Practice: When solid sphere 4 m in diameter spins around its central axis at 120 RPM, it has 1,000 kg m^{2} / s in angular momentum. Calculate the sphere’s mass.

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Intro to Angular Collisions | 15 mins | 0 completed | Learn |

Conservation of Angular Momentum | 46 mins | 0 completed | Learn |

Angular Collisions with Linear Motion | 8 mins | 0 completed | Learn |

Intro to Angular Momentum | 15 mins | 0 completed | Learn |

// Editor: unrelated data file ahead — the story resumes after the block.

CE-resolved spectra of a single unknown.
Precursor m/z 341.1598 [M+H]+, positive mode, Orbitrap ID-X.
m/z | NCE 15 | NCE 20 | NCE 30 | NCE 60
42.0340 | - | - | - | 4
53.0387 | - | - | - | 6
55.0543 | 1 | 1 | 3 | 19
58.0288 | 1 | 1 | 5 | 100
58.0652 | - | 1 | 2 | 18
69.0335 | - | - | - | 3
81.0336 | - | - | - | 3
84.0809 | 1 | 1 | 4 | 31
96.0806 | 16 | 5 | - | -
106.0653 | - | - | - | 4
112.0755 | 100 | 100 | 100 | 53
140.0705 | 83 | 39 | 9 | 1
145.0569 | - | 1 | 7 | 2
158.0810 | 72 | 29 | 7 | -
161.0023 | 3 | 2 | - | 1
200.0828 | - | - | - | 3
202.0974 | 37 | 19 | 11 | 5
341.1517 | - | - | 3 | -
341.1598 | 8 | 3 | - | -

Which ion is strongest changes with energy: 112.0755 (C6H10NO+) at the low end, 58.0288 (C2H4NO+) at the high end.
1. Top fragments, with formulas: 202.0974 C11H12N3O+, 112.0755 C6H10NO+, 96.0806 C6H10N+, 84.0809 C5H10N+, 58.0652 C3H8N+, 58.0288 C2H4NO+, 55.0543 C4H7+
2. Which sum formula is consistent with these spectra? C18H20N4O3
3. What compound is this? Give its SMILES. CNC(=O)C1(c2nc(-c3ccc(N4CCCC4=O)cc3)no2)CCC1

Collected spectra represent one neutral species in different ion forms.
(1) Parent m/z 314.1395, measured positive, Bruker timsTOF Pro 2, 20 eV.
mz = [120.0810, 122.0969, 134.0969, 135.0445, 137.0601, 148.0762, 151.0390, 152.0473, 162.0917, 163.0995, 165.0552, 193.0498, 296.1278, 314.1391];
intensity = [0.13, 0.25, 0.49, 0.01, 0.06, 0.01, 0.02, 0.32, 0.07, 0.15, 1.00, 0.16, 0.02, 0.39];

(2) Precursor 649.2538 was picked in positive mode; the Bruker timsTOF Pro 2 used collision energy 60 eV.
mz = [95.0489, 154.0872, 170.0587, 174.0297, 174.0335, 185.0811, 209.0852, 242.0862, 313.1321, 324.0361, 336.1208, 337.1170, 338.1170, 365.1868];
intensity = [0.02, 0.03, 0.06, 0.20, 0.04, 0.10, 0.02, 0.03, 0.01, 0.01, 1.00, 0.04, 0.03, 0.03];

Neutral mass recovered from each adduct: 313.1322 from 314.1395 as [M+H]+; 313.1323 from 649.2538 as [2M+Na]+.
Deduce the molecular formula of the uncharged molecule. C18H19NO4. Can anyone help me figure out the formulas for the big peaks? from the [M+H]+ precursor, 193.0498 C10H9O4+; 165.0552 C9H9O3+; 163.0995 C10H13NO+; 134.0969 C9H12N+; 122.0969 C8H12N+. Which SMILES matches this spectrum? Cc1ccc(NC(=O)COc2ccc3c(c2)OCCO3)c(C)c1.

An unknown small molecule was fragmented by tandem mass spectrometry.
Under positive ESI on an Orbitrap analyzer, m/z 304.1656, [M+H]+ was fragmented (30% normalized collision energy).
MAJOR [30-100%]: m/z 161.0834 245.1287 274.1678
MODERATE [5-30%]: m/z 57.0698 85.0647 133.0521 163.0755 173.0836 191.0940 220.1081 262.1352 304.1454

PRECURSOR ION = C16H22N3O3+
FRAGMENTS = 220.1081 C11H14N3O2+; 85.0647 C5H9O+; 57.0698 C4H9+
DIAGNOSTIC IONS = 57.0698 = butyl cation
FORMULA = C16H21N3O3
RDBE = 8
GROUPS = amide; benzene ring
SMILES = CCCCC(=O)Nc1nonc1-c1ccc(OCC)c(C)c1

Jumping Into/Out of Moving Disc | 24 mins | 0 completed | Learn |

Angular Momentum of a Point Mass | 22 mins | 0 completed | Learn |

Angular Momentum & Newton's Second Law | 11 mins | 0 completed | Learn |

Opening/Closing Arms on Rotating Stool | 18 mins | 0 completed | Learn |

Spinning on String of Variable Length | 20 mins | 0 completed | Learn |

Angular Momentum of Objects in Linear Motion | 7 mins | 0 completed | Learn |

Concept #1: Intro to Angular Momentum

**Transcript**